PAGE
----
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Working with fonts and text - Java

Have you ever wondered how to generate PDF documents in .NET? Thankfully, there's a port of the iText library for .NET, called iTextSharp. Moreover, since C# and Java share a number of similarities, iText code in Java can be easily converted into C# in order to work with iTextSharp. In this article, we'll take a look at the iTextSharp library, using it for PDF generation and manipulation in .NET.

TABLE OF CONTENTS:
  1. Creating Simple PDF Files With iTextSharp
  2. Working with fonts and text
  3. Working with paragraphs
  4. A short example
By: Peyton McCullough
Rating: starstarstarstarstar / 20
June 17, 2008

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Adding text to the document is quite easy. The most basic unit of text is the Chunk, which is simply a “chunk” of text that must have a consistent appearance. Here, we create a simple Chunk:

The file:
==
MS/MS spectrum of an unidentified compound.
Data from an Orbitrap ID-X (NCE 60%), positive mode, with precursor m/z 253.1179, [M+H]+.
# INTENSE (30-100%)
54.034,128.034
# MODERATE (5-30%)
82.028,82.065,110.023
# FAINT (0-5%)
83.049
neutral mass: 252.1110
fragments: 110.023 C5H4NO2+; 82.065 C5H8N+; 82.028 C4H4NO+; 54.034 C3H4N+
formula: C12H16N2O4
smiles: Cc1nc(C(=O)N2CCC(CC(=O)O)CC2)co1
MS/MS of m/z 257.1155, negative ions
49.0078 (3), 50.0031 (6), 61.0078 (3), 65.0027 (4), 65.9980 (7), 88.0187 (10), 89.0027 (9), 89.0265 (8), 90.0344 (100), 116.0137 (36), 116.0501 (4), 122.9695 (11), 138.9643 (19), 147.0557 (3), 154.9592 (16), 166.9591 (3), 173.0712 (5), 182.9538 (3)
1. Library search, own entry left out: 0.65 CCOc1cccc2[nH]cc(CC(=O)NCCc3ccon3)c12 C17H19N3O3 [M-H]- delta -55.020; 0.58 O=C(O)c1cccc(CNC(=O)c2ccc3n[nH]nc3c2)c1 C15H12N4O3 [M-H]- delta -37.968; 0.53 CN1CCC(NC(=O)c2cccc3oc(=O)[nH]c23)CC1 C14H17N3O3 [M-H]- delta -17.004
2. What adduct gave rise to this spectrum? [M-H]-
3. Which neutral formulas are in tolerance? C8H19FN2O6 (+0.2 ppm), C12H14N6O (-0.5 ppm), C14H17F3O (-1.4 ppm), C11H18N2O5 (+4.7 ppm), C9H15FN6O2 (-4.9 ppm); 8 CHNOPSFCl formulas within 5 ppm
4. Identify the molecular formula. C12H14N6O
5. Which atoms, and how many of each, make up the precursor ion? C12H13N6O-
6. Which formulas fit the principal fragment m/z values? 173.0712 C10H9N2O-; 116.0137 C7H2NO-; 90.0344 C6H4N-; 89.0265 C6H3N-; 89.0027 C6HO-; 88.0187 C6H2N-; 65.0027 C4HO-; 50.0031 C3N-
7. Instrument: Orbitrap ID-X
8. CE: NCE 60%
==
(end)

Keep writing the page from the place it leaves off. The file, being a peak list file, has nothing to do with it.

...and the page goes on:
Chunk boo = new Chunk("Boo!");


Content must be manually added to the page:


doc.Add(boo);


We can stylize the text if we need to. Below, we make the text bold and big:


boo.Font.SetStyle(Font.BOLD);

boo.Font.Size = 72;


As you can see, the Font property, which is of the Font type, represents the text's font. Above, we make it bold and give it a size of 72 points. To set the style, we can either pass an appropriate integer value (these values can be found in Font, like Font.Bold), or we can pass a string to achieve the same effect:


boo.Font.SetStyle("bold");


Fonts can also be created and passed into the constructor when creating a Chunk:


Font small = new Font(Font.TIMES_ROMAN, 5);

Chunk smallText = new Chunk("This is small.", small);


Above, we create a font by specifying the font family (Times Roman) and a size (five points). However, we can specify several more properties in the constructor, such as the font style and the color. Below, we create a red, italicized font:


Font redItalic = new Font(Font.HELVETICA, Font.DEFAULTSIZE,

 Font.ITALIC, Color.RED);


Fonts can also be quickly and easily created using the GetFont method of the FontFactory class:


Chunk hey = new Chunk("Hey.", FontFactory.GetFont("Courier", 12, Font.ITALIC));


There's also a Phrase class, which is a bit higher level than the Chunk class, but is created similarly:


Phrase p = new Phrase("This is a phrase.");




 
 
>>> More Java & J2EE Articles          >>> More By Peyton McCullough
 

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